3D ULTRASONIC STRAIN IMAGING USING FREEHAND SCANNING AND A MECHANICALLY-SWEPT PROBE
R.J. Housden, A.H. Gee, G.M. Treece and R.W. Prager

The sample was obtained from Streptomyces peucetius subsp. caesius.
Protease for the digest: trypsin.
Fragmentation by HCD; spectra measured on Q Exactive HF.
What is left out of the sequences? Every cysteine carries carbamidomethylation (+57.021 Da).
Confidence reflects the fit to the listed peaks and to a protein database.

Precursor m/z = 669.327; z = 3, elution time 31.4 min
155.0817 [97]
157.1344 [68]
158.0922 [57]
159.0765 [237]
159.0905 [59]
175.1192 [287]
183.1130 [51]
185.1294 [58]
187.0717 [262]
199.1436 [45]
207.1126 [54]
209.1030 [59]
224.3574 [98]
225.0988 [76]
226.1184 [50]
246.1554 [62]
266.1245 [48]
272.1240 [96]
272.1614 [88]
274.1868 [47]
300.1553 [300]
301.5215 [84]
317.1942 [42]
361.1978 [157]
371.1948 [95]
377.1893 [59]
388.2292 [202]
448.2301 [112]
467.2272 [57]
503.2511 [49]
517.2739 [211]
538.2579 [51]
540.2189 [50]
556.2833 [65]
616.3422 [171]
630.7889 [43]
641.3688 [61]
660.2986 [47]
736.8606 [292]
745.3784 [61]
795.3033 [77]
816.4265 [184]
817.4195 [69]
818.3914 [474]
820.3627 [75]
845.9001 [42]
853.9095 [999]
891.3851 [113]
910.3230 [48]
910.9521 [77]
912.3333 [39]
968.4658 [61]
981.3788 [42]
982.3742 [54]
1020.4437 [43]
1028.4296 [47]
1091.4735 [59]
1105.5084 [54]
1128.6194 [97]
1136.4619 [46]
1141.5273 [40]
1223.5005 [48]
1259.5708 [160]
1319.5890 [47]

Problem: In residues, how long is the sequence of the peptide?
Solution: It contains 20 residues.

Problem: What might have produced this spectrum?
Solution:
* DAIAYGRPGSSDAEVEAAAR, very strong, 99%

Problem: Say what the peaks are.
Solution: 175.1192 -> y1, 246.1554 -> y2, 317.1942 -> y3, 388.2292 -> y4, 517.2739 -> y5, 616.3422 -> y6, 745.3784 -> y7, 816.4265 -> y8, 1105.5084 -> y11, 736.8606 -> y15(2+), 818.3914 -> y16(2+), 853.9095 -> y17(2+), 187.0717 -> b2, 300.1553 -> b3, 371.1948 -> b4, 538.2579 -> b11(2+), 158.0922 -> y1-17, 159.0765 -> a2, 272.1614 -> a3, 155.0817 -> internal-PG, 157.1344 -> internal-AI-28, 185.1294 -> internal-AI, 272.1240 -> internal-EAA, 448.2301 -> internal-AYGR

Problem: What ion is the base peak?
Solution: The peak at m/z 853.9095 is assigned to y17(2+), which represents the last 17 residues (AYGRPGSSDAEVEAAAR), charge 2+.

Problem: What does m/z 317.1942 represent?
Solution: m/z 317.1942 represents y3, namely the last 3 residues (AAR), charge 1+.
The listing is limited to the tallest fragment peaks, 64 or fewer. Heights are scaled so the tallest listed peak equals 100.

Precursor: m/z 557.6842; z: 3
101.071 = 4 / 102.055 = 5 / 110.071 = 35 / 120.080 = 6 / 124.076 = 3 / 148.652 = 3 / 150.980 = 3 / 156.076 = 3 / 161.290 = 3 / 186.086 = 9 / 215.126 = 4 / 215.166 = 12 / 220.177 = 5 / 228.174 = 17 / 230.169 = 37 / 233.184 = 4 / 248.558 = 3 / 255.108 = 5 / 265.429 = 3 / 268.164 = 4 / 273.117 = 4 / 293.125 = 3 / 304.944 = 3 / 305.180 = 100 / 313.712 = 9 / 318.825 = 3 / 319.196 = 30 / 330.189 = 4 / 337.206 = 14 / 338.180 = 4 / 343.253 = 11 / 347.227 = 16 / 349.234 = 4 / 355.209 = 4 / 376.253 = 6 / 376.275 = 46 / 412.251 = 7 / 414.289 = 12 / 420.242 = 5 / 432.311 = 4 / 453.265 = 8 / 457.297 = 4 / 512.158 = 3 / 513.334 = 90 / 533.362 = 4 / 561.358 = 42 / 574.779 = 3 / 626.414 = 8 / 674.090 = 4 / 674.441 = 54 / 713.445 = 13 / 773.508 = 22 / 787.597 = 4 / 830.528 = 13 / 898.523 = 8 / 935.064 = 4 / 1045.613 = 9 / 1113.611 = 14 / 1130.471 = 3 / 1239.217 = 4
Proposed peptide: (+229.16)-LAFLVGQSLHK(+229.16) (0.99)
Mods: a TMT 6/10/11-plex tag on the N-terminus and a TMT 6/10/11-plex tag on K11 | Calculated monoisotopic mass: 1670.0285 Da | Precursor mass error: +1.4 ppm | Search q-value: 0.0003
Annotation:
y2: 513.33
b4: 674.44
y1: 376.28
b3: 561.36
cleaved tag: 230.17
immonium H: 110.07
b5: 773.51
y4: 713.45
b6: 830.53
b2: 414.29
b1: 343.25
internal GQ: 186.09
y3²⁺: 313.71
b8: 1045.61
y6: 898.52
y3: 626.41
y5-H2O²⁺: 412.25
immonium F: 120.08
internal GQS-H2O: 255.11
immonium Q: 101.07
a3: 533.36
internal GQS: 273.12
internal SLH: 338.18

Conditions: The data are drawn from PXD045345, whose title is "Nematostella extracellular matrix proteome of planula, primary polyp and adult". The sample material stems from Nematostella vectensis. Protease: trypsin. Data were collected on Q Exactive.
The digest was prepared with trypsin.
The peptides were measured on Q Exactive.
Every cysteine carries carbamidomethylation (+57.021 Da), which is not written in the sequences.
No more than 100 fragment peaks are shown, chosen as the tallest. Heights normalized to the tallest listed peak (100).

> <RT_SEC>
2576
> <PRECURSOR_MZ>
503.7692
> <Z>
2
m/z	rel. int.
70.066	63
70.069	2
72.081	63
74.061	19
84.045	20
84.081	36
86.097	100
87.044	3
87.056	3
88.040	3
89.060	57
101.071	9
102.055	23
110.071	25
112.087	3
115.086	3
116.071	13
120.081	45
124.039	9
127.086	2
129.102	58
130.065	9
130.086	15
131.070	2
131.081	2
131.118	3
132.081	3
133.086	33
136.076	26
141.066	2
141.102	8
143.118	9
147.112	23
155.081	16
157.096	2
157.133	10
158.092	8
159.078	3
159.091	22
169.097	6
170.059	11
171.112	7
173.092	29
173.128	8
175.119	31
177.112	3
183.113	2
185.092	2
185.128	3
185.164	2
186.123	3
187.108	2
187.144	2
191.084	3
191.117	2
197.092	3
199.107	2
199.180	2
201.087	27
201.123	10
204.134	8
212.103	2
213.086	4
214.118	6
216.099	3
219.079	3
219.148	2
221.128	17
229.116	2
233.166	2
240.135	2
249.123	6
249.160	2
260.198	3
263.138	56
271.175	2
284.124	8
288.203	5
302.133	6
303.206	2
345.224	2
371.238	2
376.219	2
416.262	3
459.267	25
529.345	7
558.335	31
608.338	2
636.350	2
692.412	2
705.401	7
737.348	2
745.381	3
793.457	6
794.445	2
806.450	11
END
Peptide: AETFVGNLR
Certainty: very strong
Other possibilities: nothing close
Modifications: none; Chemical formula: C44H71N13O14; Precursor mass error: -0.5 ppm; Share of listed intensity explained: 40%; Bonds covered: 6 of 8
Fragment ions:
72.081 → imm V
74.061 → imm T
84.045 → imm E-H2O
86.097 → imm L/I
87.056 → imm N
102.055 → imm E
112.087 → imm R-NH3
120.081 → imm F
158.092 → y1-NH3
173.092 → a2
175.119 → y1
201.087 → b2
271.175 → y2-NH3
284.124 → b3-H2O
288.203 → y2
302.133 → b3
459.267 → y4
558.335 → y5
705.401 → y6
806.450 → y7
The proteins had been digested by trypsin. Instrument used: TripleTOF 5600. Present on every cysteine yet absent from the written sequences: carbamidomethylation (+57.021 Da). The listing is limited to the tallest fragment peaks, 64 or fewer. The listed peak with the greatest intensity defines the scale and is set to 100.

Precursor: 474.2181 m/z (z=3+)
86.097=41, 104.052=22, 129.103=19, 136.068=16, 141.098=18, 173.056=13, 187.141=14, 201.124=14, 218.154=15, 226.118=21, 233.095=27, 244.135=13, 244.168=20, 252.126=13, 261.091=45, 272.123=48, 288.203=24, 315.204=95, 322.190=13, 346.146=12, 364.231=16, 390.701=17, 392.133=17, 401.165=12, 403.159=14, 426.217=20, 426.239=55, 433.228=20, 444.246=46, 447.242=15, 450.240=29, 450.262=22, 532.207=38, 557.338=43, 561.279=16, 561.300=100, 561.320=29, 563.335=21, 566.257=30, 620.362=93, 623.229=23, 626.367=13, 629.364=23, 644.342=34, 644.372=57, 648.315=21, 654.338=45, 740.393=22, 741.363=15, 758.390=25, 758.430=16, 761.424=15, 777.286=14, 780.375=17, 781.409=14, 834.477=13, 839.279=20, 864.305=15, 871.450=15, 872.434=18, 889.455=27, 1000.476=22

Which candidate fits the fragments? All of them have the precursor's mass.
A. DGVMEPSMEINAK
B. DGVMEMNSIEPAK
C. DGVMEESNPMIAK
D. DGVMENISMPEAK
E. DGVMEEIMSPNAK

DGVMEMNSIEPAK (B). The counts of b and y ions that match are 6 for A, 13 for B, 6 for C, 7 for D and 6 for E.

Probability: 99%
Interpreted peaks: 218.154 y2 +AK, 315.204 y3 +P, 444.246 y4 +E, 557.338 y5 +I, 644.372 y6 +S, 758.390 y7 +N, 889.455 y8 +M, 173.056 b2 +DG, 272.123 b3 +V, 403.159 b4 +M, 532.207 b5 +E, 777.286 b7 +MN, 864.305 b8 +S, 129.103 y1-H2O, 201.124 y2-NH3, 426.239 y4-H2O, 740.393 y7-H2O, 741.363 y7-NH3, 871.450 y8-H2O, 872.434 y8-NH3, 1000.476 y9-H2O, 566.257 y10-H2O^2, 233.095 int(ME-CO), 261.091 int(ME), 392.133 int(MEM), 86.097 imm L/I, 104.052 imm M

This paper compares two approaches to 3D ultrasonic axial strain imaging. The first uses a tracked ultrasound probe swept manually over the region of interest to build up a co-registered sequence of 2D strain images, each obtained by comparing neighbouring B-scans in the sequence. The alternative uses a mechanically-swept 3D probe to record pre- and post-deformation volumes, which are then processed to yield a volume of strain data. The resulting strain images depend on the stress fields induced by the different probe footprints and also on the signal processing techniques used to produce the strain volumes. Both of these factors are considered in this paper, which presents a comparison of the two approaches based on finite element simulations validated through in vitro experimentation. The conclusion is that, for a given frame density, high quality axial strain data is more easily obtained using the 3D probe. However, the freehand approach might be preferable in situations where limited access to the scanning target restricts the use of a large footprint probe.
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